9. Friends (David Crane, Marta Kauffman, 1994-2004)
Friends has been criticised for a lot of things, including lack of representation, casual sexism, homophobia, problematic representation of certain communities etc. Yet it is like comfort food; people watch and rewatch this sitcom on the rainiest of days to uplift their mood. This sitcom is famously set in Manhattan as six adults, who are the best of friends, are trying to find their way in the world. Their problems and flaws are relatable enough to make the audience crave for a friend group as close-knit and perfectly imperfect as theirs. It chronicles their comedic lives, romantic exploits and bitter-sweet experiences while struggling to achieve their dreams and aspirations. They keep each other grounded while helping each other navigate through the obstacles that lie in their path. The actors do a spectacular job; even after 16 years of the show coming to an end, it is incredibly popular.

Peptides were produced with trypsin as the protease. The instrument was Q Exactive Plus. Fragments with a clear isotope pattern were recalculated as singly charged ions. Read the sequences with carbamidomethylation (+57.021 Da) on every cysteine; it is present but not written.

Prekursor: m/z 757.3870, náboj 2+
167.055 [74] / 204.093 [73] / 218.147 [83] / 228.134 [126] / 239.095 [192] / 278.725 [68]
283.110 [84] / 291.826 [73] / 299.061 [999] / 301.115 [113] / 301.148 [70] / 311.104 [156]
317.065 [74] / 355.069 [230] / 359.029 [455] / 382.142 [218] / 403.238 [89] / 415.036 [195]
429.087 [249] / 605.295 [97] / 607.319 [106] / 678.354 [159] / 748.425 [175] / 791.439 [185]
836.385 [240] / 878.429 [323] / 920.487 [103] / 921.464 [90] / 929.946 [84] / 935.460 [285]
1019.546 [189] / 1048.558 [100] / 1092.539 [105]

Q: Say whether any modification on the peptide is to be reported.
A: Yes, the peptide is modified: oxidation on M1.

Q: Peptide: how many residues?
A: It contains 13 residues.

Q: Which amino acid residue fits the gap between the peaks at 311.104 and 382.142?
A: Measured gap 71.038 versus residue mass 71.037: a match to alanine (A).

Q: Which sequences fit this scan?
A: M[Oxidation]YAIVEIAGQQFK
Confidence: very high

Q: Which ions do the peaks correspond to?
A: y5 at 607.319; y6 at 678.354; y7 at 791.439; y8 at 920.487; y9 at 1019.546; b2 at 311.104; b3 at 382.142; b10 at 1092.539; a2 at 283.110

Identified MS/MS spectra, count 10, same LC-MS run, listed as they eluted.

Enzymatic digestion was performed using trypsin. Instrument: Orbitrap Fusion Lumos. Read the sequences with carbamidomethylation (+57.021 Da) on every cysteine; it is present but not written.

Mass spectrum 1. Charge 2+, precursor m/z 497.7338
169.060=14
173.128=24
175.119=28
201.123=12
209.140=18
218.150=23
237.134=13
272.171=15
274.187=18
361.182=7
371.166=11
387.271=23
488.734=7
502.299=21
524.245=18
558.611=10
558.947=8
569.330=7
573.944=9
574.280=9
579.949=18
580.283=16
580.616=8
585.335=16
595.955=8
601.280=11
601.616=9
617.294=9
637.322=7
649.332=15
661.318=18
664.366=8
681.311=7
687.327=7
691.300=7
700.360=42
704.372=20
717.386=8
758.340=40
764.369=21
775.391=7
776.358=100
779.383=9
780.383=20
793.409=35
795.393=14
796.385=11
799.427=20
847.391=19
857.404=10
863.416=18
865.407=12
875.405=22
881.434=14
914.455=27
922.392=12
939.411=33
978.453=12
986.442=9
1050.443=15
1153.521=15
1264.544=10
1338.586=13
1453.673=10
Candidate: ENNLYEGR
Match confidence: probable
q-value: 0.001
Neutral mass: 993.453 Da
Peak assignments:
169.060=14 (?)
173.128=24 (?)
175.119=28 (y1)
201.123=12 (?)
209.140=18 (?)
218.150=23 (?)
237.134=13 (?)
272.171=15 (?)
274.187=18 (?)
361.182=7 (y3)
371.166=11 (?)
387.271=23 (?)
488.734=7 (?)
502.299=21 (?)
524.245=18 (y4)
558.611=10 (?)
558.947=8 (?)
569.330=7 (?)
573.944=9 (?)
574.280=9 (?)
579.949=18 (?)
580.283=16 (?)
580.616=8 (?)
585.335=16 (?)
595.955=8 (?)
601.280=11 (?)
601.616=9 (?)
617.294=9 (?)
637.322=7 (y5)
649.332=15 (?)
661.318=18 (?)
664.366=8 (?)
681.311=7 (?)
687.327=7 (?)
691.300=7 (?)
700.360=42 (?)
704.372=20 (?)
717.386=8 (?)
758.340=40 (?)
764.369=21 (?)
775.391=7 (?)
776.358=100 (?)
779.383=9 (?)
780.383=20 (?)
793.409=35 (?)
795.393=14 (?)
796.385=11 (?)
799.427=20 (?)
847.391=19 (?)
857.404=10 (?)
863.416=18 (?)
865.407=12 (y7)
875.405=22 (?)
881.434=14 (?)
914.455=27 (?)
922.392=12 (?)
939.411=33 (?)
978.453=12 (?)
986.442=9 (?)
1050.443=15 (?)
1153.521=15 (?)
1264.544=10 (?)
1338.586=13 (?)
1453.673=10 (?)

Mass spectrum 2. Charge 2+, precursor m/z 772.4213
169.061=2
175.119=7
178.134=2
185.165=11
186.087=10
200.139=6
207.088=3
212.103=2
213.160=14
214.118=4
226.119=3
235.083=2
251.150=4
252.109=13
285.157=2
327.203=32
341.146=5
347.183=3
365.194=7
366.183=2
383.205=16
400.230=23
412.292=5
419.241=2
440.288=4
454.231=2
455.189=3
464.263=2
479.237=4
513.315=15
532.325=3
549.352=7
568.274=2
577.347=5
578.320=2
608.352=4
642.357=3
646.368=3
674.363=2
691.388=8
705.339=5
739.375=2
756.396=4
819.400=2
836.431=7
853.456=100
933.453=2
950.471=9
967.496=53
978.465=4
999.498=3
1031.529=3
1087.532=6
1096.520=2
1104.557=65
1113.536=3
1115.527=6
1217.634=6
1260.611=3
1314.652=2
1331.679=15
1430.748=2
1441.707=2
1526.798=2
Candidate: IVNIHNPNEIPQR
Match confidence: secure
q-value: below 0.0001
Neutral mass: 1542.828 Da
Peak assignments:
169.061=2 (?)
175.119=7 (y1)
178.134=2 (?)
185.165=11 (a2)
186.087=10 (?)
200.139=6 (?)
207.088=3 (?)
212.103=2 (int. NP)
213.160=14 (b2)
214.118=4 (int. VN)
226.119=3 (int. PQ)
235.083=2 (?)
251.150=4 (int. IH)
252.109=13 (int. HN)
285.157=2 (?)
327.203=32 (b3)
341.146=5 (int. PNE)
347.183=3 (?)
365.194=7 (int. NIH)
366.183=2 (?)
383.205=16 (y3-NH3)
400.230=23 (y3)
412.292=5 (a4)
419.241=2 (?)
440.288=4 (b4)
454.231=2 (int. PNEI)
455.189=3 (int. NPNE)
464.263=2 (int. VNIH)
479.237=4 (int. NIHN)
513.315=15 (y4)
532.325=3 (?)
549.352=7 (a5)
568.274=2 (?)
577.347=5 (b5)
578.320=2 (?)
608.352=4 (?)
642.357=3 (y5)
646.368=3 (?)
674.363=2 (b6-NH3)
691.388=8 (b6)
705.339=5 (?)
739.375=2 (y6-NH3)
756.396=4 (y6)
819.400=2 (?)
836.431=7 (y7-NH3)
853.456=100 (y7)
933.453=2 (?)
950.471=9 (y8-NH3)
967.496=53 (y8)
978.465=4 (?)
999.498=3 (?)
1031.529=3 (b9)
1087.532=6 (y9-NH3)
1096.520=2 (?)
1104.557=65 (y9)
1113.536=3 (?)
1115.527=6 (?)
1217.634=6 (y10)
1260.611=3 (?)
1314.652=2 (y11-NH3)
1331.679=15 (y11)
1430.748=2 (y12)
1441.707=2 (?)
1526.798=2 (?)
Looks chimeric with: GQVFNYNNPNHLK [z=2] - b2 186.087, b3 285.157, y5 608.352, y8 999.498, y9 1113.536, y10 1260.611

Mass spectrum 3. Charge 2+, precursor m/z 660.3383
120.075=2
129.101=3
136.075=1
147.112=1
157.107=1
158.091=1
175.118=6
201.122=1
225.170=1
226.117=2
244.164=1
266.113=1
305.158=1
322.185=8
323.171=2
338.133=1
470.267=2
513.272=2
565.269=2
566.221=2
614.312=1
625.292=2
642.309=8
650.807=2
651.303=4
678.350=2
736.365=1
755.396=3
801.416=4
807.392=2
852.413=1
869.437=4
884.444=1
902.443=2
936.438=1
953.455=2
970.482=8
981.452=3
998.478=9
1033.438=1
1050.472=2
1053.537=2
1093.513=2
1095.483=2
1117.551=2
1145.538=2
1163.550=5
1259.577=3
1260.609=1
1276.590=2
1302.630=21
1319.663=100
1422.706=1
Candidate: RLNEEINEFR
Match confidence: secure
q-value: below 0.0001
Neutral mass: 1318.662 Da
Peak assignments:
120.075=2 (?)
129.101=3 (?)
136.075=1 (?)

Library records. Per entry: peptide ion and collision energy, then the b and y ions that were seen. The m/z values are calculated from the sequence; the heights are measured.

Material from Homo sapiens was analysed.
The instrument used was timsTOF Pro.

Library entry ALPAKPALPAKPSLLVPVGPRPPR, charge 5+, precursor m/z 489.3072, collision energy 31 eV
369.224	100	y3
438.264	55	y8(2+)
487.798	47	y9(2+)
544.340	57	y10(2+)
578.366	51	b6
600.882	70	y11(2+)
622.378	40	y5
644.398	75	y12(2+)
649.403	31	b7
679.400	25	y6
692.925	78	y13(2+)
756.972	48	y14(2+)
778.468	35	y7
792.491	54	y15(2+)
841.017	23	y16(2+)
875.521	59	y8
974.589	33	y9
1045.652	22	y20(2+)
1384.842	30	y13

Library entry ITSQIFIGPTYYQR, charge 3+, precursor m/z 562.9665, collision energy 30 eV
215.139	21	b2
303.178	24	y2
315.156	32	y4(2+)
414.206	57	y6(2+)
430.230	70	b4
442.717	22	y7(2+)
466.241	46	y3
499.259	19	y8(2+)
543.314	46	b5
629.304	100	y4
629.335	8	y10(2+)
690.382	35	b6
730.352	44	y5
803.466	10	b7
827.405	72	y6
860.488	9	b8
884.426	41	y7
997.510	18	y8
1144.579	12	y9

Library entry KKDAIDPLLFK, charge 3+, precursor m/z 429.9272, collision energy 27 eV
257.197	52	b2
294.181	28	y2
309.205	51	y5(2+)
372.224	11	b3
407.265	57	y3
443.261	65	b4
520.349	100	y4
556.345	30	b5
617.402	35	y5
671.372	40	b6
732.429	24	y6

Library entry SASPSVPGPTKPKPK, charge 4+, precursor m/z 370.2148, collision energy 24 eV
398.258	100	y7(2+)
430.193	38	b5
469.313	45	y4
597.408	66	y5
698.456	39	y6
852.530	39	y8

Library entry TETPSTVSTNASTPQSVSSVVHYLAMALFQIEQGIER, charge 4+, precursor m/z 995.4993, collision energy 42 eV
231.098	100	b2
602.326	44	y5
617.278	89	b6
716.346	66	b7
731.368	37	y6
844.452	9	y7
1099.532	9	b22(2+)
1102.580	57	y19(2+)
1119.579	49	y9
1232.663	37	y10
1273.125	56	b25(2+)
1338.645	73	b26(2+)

The sitcom records a brilliant evolution of characters. Rachel Green, initially a spoilt brat, emerges to lead a fulfilling life after having a successful job in the fashion industry. Monica Geller, a rigid and uptight chef, finally finds her true purpose and falls in love with one of the best characters in the show, Chandler Bing, a sarcastic and self-critical…transponster(?!), who gradually grows more confident of himself. Joey Tribbiani, the most adored character on the show is slightly dim-witted; he is a huge foodie, womaniser and a struggling actor trying to make ends meet. Phoebe Buffay is an eccentric and quirky masseuse while Ross Geller is an insecure yet smart palaeontologist, who is irrevocably in love with Rachel. The storyline is beautiful; viewers are most likely to be left with truckloads of tears on viewing the last episode. As soon as the iconic theme song starts playing, nostalgia sets in: “I’ll be there for you… ‘cause you’ve been there for me too.”